Animal Abuse for Science? Euthanized Beagles Cause Public Uproar But University Defends Study
A university defends their research practices after an uproar from a national pet-adoption group regarding an experiment that resulted to euthanizing six female beagles.
According to Fox News, The University of Missourisupported the research published in Journal of Veterinary Opthamology last April a study conducted on a number of one-year-old beagles.
Beagle Freedom Project, a California-based group, discovered the dogs' death when they chanced upon the published study about treatment for damaged corneas. Even though the study gives a lot of useful information, the procedure to get the outcome comes with a price.
According to the published study, the one-year-old beagles' left eyes were purposefully damaged while they were under anesthesia. They were given topical acid treatment to check if this treatment will work. Half of the dogs made it, while those that didn't respond to the treatment were euthanized.
Kevin Chase, vice president of BFP, called the experiment a "colossal failure" and "cruel." He also noted that there are thousands of tiny nerve endings that filled up the cornea's top layer.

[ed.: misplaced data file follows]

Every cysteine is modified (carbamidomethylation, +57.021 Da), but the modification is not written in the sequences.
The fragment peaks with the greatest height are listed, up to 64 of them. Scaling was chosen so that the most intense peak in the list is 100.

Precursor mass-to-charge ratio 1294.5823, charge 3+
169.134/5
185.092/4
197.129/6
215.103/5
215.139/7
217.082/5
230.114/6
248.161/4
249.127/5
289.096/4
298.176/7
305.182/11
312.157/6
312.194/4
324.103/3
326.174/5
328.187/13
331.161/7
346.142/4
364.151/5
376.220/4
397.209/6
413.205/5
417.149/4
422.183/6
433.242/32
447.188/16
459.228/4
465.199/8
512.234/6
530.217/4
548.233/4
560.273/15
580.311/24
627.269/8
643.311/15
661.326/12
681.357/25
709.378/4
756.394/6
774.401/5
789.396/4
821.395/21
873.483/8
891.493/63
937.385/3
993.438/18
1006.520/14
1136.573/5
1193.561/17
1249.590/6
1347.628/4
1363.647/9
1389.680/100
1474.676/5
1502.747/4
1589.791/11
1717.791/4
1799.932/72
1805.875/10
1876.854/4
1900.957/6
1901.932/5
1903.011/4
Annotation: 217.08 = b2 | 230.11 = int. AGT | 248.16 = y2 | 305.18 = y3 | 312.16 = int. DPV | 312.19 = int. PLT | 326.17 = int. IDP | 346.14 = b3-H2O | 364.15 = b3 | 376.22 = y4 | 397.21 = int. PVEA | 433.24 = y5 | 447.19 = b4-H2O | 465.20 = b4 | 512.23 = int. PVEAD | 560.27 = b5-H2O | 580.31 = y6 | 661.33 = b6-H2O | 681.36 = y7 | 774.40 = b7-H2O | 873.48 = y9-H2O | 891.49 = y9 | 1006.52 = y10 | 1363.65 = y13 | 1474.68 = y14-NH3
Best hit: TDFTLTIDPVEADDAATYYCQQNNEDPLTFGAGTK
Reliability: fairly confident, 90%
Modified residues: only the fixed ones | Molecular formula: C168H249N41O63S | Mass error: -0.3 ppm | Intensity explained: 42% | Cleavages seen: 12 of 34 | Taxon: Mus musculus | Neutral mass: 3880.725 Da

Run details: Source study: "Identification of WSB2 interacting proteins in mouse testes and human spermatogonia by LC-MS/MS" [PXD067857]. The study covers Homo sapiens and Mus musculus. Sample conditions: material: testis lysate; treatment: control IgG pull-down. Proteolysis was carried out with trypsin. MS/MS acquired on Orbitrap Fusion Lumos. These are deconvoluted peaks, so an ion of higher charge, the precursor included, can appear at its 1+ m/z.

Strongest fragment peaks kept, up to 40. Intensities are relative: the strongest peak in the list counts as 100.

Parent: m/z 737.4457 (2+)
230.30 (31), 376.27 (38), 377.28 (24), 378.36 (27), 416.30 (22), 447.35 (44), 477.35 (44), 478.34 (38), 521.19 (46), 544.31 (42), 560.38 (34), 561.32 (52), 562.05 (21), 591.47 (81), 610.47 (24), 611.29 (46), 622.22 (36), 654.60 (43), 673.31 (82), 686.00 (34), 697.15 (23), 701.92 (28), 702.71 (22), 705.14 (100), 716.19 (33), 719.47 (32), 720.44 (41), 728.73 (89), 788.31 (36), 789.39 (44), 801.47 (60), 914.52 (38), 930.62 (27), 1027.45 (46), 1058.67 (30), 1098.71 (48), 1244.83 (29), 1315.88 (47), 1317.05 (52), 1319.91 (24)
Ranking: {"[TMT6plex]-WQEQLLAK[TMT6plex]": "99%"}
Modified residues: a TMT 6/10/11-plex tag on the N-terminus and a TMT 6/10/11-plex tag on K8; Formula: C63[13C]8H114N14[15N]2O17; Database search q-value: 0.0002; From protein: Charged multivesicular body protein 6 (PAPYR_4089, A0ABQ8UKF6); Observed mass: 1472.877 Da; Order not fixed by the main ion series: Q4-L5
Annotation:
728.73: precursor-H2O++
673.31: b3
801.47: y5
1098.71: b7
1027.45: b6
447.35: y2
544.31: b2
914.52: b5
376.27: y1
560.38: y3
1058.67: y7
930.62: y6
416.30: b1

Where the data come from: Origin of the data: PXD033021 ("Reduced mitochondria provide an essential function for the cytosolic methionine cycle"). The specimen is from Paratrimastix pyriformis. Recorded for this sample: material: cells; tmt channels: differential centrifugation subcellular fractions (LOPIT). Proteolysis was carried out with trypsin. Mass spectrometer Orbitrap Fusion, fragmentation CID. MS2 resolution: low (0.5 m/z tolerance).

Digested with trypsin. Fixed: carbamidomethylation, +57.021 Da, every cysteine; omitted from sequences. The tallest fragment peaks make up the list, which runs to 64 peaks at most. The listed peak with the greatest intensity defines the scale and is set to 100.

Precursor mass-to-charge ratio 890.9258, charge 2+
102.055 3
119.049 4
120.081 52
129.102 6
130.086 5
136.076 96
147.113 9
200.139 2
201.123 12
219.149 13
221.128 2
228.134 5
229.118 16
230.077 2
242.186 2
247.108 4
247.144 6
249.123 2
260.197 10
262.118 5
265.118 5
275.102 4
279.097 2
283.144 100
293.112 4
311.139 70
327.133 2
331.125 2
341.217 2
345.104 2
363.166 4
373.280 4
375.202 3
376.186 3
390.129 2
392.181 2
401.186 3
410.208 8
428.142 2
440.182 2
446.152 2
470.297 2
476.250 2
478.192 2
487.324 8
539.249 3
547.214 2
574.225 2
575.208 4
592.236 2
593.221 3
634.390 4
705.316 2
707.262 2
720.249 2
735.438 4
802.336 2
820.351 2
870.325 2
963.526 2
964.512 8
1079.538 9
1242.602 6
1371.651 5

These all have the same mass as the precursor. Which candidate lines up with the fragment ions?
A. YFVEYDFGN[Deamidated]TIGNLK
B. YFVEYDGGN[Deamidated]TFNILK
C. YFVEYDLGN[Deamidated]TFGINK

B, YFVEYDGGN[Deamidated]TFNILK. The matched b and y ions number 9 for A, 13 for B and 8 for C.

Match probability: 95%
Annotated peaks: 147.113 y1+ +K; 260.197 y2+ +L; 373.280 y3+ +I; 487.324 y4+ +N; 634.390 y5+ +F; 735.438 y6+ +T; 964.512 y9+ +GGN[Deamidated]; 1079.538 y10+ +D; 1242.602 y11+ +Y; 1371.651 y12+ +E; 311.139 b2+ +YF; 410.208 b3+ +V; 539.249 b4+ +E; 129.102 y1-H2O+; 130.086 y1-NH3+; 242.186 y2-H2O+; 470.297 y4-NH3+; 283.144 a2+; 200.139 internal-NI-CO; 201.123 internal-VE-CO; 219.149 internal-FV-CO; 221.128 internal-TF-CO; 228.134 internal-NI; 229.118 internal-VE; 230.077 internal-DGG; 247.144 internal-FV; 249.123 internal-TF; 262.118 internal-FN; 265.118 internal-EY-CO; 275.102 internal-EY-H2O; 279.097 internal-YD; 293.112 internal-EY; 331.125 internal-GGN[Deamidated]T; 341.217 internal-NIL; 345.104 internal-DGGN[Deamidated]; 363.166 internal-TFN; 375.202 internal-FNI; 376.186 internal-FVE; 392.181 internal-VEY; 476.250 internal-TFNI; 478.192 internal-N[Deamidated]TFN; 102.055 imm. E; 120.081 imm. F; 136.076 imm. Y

"Caging dogs in a laboratory, intentionally damaging their corneas, and then killing them is about as ethical as picking people off the street and hitting them over the head with a pipe in order to test new concussion treatments," Chase said.
Meanwhile, the university issued a statement, saying that their scientists give the research dogs utmost care and respect while doing the procedure. The dogs were anesthised and were given pain medications if there are any signs of concern.
According to their statement, their researchers also treated the animals "humanely" and give "every effort" to make sure that the animals were comfortable during the process. However, the statement didn't mention if their research animals are usually euthanized.
The study aimed to develop painless or non-invasive treatments for corneal injuries to make the quality of life better for both humans and animals. An article published in Washington Post stated that according to animal rights groups, each year, there are 70,000 dogs that are used by almost 400 U.S. research labs. Mostly of these dogs are beagles because they can be easy to handle.